Sitting in my driveway directly next to my rust bucket is my daughter-in-law's vehicle. Both vehicles are gray, and very similar in shape if you don't look too closely. The biggest difference is the shape of her rear quarter panel, bumper and trunk hood. It's been smushed in by a mishap involving a guard rail. I know smushed isn't a word, but it describes the appearance of a damaged rear end being held together by duct tape as good as any real word. Better, actually.
Driving around here in the past two weeks has been interesting to say the least. I manage it by slowing myself down to 30 or so miles per hour. At that speed I can see the slushy mess that is lying in wait for me and take steps to correct the fishtailing the vehicle likes to do when driving through it. Slow speed skids are easier to correct than those that take place at 55 miles per hour. Snow tires rather than the more popular "All Season" tires help a lot too.
Anyways, her car is damaged, she's refusing to drive it, needs to drive to work so Hub has switched vehicles with her and she's taken his pick up truck while he uses her wreck. Once Spring rolls in he's going to repair her vehicle and keep it. Youngest is on the hunt for a new vehicle for his wife. I'm resisting the inclination to suggest he find an armored car or tank for her, this is the third vehicle she's damaged in 9 years. It's, of course, always the fault of something else, road conditions, deer and the lady that wouldn't get out of her way at the stop light. That accident went unreported since the lady that got rear ended actually left the scene. Possibly driving without a license? Maybe had a few too many brews? Who knows?
Back in the 1960s when I learned to drive, it was impressed upon us that WE, the drivers, were responsible for maintaining control of our vehicles at all times. Charges like "speed not reasonable or prudent" or "driving too fast for road conditions" were actual reasons for receiving speeding tickets which were adjudicated in court. Charges were seldom dismissed since the damage was considered proof of the charge. One paid a fine and a mark or marks were entered onto one's license. Too many of those marks resulted in revocation of one's license. Now it's "black ice" or "slushy road conditions" and nobody goes to court let alone receives a ticket. Now it's the fault of everything else rather than a failure on the part of the driver to maintain control of the vehicle.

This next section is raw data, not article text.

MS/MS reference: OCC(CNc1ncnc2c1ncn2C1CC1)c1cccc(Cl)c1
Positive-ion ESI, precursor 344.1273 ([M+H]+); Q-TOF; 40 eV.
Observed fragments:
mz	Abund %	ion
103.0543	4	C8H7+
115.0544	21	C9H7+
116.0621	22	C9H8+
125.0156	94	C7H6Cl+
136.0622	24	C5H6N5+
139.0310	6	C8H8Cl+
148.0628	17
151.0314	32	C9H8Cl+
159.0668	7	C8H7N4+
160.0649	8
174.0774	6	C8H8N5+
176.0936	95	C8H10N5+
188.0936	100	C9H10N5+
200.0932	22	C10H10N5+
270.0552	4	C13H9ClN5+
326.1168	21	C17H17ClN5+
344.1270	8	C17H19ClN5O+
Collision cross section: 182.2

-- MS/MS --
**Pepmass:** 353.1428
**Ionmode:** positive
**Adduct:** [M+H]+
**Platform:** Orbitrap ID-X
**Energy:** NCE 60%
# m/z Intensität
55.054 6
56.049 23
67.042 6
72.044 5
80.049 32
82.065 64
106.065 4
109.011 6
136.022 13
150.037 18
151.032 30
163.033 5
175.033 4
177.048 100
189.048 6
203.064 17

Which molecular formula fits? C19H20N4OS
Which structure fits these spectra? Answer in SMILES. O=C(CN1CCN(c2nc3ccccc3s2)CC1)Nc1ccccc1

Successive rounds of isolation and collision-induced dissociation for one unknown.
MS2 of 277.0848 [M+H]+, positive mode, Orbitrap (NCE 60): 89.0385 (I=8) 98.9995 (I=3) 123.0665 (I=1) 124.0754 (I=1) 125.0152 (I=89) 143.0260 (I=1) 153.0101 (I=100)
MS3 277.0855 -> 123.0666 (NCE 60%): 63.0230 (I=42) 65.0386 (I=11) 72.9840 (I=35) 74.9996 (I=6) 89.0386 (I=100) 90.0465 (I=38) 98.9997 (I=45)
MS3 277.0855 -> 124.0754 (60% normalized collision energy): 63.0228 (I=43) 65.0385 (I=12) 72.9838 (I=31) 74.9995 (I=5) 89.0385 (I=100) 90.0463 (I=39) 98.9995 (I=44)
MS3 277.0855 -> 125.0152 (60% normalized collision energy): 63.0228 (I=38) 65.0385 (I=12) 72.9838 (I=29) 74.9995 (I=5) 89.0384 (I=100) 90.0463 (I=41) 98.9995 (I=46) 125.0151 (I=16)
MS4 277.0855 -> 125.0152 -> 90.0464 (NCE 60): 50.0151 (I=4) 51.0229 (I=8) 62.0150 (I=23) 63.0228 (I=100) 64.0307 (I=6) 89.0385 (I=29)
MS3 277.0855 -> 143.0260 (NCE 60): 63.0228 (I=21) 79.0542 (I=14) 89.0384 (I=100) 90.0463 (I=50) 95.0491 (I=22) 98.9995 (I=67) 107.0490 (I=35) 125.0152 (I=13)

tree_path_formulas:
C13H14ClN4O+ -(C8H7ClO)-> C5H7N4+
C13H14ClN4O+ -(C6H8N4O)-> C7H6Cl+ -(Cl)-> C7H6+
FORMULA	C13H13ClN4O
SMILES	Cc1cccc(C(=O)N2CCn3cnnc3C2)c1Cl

The habit of blaming has become so bad that a local school superintendent is being blamed by some of the teachers for the death of a youngster on his way to school. She chose not to delay school opening for a couple of hours until road conditions improved. This accident happened the day after 16 adults lost control of their vehicles and closed a major state highway for hours. Mind you, I drove to work both of those days on those same roads without mishap. On both days I drove those roads shortly before the accidents happened. The speed limit on those roads is 55 miles per hour. I left for work earlier to allow me the extra time the trip needed to accommodate the road conditions I knew would exist. Road conditions which would not allow me to drive at speeds much higher than 30 miles per hour and sometimes not even that fast.
You can tell me how lucky I am, or decide I lead a charmed life. I don't see it that way. I see it more as a decision to accept that actions have consequences and that there are times when those consequences can be fatal. Life doesn't have built in guarantees that accidents won't happen to me, I just want to assure myself that I have done the best I can do to avoid causing damage. Driving safely is a choice that we can make and sometimes making the choice is as simple as slowing down. We all live longer that way.